Broken Landscape Indians Indian Tribes and the Constitution focus of Constitution Day program at USD
The program will provide Pommersheim’s latest views on Indian tribal sovereignty under the Constitution and how legal analysis and practice have interpreted and misinterpreted tribal sovereignty since the nation’s founding. The Constitution formalized the relationship between Indian tribes and the government of the United States – a relationship forged through a long history of war and law usurpation – within a federal structure not mirrored in the traditions of tribal governance.
Pommersheim is a widely-respected teacher, scholar, author, poet, and justice on a number of tribal appellate courts. At the USD School of Law he teaches courses on Indian law, federal jurisdiction, rights of indigenous people, criminal law, and criminal procedure. Pommersheim is currently working on a book with the working title of “Justice in Indian Country: 25 Years as A Tribal Appellate Justice and Tribal Court Scholar,” and a volume of poetry entitled “Small is Beautiful: 100 Buddha Poems.” A list of his publications, awards, and honors is found at www.usd.edu/law/frankpommersheim.cfm. Download a photo of Pommersheim .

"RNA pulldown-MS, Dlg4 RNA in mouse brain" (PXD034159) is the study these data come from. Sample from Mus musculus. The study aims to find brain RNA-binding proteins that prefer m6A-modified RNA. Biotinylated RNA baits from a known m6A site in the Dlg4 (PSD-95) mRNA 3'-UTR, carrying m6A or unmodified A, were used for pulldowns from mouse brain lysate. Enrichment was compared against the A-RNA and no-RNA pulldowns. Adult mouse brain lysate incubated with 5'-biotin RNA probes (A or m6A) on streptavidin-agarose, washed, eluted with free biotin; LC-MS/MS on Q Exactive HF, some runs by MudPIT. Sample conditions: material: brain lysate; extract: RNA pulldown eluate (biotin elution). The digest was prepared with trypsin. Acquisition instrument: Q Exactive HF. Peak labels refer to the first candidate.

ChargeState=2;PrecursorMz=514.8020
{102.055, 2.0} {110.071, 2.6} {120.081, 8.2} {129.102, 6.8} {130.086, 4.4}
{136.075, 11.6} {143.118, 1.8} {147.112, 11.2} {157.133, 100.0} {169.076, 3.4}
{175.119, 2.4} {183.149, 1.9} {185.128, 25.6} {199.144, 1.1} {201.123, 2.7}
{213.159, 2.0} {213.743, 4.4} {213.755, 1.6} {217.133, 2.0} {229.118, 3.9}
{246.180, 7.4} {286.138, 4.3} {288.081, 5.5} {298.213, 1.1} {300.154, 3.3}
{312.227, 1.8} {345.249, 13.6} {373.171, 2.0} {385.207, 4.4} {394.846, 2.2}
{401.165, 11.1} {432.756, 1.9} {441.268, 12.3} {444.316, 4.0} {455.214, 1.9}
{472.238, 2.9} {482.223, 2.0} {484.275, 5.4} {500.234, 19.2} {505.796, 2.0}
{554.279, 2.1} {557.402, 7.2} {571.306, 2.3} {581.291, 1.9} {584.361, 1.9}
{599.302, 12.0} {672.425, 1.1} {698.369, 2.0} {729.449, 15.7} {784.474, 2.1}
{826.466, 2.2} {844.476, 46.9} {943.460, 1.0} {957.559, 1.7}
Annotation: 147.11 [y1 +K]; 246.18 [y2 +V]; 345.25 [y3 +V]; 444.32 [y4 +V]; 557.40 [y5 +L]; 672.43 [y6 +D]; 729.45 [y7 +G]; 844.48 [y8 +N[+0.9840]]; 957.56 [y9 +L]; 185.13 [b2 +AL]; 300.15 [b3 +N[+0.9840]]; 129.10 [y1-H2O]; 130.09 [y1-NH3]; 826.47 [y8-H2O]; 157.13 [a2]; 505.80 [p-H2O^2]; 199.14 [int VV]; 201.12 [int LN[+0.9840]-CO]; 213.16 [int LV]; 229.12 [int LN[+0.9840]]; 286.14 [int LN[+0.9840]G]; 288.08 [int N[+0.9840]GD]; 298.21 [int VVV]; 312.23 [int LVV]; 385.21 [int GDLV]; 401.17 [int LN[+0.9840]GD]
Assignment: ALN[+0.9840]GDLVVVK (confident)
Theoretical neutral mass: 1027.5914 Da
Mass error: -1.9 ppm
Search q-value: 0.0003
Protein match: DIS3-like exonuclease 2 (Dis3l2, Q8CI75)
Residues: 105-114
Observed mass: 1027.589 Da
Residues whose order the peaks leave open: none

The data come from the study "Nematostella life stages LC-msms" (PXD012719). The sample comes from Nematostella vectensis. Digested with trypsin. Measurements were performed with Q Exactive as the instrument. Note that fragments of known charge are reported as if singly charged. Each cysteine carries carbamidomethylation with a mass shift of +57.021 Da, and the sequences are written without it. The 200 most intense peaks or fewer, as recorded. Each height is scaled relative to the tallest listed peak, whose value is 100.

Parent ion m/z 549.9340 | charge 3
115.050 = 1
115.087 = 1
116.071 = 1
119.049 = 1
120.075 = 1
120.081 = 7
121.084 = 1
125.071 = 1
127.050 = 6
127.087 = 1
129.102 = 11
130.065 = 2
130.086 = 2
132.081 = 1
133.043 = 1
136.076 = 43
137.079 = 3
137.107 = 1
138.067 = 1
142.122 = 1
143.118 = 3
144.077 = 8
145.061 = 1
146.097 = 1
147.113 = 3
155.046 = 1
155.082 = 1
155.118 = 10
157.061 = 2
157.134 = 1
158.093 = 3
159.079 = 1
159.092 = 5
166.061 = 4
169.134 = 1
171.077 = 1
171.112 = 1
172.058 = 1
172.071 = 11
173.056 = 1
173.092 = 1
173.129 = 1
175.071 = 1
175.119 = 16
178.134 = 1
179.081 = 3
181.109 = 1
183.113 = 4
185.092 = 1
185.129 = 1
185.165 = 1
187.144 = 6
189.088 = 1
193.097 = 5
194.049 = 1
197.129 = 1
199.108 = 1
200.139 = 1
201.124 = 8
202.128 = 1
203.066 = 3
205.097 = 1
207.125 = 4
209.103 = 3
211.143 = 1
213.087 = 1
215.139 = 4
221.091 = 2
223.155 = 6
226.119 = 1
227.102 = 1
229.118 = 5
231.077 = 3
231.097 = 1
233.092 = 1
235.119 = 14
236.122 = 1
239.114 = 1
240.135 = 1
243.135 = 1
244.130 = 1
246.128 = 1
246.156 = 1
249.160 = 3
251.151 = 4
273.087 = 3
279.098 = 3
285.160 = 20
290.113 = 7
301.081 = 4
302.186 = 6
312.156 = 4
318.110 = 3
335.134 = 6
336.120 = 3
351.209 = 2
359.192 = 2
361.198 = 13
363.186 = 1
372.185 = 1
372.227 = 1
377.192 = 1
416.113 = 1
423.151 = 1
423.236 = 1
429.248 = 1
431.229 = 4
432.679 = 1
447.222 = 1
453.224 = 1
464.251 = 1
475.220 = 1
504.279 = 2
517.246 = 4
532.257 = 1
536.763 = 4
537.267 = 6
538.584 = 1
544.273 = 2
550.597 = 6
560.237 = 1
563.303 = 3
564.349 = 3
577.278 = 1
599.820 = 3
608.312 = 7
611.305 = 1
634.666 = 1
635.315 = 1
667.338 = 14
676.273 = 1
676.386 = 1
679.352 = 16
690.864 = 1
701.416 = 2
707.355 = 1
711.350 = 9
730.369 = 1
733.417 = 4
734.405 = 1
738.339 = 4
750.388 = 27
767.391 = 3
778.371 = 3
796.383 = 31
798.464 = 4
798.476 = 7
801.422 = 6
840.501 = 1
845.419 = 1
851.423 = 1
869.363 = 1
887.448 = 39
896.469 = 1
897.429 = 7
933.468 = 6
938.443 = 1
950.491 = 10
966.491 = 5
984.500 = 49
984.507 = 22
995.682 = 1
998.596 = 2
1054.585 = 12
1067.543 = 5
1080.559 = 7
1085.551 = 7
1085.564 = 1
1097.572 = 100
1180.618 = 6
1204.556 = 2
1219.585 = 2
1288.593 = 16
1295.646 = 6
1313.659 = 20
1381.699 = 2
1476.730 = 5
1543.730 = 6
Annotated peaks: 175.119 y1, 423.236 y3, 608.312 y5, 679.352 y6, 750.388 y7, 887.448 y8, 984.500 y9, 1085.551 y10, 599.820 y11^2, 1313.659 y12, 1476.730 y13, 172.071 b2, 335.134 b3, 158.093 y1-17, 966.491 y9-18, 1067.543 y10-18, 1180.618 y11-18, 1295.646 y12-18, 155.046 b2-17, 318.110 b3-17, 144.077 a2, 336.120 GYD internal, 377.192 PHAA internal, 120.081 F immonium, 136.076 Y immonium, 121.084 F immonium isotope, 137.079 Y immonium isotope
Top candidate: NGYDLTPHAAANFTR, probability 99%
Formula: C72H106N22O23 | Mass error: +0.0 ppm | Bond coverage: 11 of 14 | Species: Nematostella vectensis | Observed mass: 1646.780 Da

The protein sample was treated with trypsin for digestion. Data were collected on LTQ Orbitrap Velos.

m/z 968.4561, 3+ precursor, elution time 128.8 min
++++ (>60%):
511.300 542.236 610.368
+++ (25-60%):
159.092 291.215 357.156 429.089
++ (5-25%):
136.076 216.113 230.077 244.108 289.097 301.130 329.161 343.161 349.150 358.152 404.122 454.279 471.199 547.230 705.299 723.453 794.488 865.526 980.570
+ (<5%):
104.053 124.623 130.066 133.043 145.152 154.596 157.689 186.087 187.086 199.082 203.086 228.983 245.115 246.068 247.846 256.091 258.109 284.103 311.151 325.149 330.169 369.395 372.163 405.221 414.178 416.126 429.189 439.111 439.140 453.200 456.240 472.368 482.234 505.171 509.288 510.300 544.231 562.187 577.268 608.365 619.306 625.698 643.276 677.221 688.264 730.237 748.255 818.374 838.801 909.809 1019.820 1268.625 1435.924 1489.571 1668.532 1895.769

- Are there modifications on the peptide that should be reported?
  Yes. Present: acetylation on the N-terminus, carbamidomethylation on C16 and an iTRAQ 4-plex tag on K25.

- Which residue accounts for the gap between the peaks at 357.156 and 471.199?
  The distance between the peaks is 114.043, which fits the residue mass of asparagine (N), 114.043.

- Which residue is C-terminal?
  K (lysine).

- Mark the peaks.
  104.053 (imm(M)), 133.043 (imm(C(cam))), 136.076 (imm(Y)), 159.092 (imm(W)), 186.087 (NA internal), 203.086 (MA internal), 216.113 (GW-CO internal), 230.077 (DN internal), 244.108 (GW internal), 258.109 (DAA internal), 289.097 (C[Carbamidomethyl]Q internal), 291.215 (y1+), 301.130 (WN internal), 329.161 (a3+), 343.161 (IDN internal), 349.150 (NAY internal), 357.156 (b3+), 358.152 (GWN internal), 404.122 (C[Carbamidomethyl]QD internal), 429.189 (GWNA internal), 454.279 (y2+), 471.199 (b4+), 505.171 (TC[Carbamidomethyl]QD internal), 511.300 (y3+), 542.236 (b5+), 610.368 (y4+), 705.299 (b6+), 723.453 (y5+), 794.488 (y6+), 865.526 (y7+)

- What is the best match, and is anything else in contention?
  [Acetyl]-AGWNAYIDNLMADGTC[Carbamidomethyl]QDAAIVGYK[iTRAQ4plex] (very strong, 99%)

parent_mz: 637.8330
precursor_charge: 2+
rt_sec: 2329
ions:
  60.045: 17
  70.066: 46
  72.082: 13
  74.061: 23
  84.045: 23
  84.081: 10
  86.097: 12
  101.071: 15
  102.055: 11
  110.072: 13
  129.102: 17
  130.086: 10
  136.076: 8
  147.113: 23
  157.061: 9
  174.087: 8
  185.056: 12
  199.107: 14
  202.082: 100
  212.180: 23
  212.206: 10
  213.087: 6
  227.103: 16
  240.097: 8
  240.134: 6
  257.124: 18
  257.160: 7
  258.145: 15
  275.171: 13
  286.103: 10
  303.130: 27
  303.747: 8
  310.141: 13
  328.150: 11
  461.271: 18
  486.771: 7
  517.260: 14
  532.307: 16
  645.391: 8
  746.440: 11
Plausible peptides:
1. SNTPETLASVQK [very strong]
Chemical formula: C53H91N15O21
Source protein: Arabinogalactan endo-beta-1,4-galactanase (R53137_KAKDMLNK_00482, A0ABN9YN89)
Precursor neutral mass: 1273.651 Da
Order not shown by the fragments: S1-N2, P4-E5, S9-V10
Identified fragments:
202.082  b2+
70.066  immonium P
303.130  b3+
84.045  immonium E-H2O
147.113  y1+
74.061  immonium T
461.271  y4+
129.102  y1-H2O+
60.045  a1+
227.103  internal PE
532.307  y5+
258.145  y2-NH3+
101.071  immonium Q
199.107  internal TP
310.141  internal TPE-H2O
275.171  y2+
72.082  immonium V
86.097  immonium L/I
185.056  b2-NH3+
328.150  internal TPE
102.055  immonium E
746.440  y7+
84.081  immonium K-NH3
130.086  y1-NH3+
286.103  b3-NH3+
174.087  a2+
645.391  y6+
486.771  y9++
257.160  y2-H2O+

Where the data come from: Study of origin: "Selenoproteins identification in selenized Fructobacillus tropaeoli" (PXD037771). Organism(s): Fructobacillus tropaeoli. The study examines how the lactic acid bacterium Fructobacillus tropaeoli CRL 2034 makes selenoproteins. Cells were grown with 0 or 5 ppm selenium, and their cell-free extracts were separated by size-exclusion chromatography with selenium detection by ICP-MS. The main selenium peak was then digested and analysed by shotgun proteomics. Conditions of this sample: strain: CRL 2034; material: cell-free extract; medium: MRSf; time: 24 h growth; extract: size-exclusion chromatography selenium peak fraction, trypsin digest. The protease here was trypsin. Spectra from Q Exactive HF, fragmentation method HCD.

Presented at USD by the School of Law, Constitution Day was established by Congress in 2004 to recognize the ratification of the United States Constitution. All colleges and universities that receive federal funding are required to host an educational event about the Constitution. For more information about the Constitution Day program, please contact the USD School of Law at (605) 677-5443 or e-mail Law.School@usd.edu.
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